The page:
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This is our take on what is currently happening in the mortgage market. Our views are often cited in several national publications, including; BBC News, The Times, Telegraph, City AM, FT Adviser and Daily Mail, as well as a number of key trade publications, so this should keep you ahead of the curve. If you have any questions on any of these stories, or would like further information, please do not hesitate to get in touch.
The rate war continues…
Halifax have recently entered the battle for the best 2 and 5-year fixed rates on offer, following Nationwide’s market leading offering becoming available last week. The difference is not huge, a fall of 0.01% in both the 2 and 5-year mortgage types, but it does mean the best rates on offer are 0.90% and 0.98% respectively and it marks a continued battle between the major high-street lenders to have the best offering in the market.
Self-employed criteria gradually returning to pre-Covid policy
Self-employed borrowers were one of the hardest hit by the pandemic as lender tightened restrictions significantly. However, as we have emerged from the crisis with the economic outlook, not as bad as expected due to huge government stimulus packages we have been seeing a slow return to the status quo. The most recent is Metrobank who have opened up their criteria and returned to their pre-Covid policy of using before tax limited company profit calculations, rather than after tax.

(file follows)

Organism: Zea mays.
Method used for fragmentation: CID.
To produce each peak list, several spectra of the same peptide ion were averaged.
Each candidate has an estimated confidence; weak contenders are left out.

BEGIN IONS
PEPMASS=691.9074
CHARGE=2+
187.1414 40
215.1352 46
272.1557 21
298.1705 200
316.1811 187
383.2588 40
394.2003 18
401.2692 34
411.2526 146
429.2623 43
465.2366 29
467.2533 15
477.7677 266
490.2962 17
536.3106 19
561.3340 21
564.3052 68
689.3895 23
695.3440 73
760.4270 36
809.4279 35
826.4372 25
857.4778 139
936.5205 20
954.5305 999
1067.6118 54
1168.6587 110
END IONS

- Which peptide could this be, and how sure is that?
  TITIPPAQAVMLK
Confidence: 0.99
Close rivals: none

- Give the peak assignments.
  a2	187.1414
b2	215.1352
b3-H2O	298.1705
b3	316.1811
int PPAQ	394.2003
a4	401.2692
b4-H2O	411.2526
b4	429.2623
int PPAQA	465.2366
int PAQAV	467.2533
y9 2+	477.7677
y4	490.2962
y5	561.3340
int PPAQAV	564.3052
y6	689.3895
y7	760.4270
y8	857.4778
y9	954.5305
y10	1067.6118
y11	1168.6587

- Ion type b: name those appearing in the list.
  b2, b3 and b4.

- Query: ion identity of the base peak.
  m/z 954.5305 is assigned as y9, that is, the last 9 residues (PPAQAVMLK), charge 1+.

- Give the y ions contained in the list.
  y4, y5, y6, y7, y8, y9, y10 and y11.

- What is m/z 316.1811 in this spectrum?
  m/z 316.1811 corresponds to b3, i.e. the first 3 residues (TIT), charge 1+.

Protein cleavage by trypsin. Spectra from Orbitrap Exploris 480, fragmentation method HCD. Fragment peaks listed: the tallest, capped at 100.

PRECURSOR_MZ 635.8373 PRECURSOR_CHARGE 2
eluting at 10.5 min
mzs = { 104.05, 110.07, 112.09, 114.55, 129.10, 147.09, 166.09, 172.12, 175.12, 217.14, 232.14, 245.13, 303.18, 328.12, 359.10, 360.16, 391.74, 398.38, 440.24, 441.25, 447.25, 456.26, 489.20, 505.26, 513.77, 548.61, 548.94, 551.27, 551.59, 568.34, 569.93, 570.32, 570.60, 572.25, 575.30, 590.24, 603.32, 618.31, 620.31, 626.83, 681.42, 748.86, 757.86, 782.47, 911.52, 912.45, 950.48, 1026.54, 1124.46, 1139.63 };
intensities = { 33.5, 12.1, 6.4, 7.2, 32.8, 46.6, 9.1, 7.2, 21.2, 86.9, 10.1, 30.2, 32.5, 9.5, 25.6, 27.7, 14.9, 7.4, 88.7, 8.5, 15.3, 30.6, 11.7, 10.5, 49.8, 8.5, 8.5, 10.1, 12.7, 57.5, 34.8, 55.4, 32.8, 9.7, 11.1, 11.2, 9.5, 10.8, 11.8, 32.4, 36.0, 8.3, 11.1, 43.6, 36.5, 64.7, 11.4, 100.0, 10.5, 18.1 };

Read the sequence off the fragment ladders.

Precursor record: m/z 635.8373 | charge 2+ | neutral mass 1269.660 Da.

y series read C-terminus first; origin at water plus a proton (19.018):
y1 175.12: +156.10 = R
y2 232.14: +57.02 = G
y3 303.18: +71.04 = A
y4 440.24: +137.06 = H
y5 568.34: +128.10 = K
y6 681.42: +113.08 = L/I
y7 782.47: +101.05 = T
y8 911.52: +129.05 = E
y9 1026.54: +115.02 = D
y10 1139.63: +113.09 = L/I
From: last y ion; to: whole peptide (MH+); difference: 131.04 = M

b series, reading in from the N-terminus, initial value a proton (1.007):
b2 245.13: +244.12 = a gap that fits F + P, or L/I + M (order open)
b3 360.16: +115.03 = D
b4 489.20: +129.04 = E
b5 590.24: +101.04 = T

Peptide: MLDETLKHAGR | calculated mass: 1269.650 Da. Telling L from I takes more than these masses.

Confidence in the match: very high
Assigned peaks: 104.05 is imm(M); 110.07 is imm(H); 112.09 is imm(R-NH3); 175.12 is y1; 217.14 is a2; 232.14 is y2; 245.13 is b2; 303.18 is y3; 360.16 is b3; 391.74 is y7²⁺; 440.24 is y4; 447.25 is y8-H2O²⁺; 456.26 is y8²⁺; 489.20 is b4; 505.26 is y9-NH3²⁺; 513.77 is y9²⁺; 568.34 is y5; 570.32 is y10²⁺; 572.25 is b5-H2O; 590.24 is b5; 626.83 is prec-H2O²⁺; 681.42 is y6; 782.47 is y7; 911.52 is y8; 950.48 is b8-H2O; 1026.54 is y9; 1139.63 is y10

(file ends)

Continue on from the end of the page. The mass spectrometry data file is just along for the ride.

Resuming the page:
Proportion of new mortgages at high loan-to-income increases
With house price rises at record levels, it is no surprise that borrowers are needing more money to purchase the home they desire, and this extra borrowing is only made affordable on account of the incredibly low rates on offer in the market. Only 6% of all the loans granted in the first quarter of this year were at an LTV of 90% plus, this was naturally curbed by the high rates lenders were offering in this bracket and thus the high cost of borrowing and we have seen a significant rise in 90% LTV enquiries as rates have fallen. However, the proportion of new mortgages at loan-to-income rates at 4.5 x plus have increased to 10.4% from 9.5% a year earlier, edging towards the 15% limit imposed by the regulators (Bank of England, Bloomberg).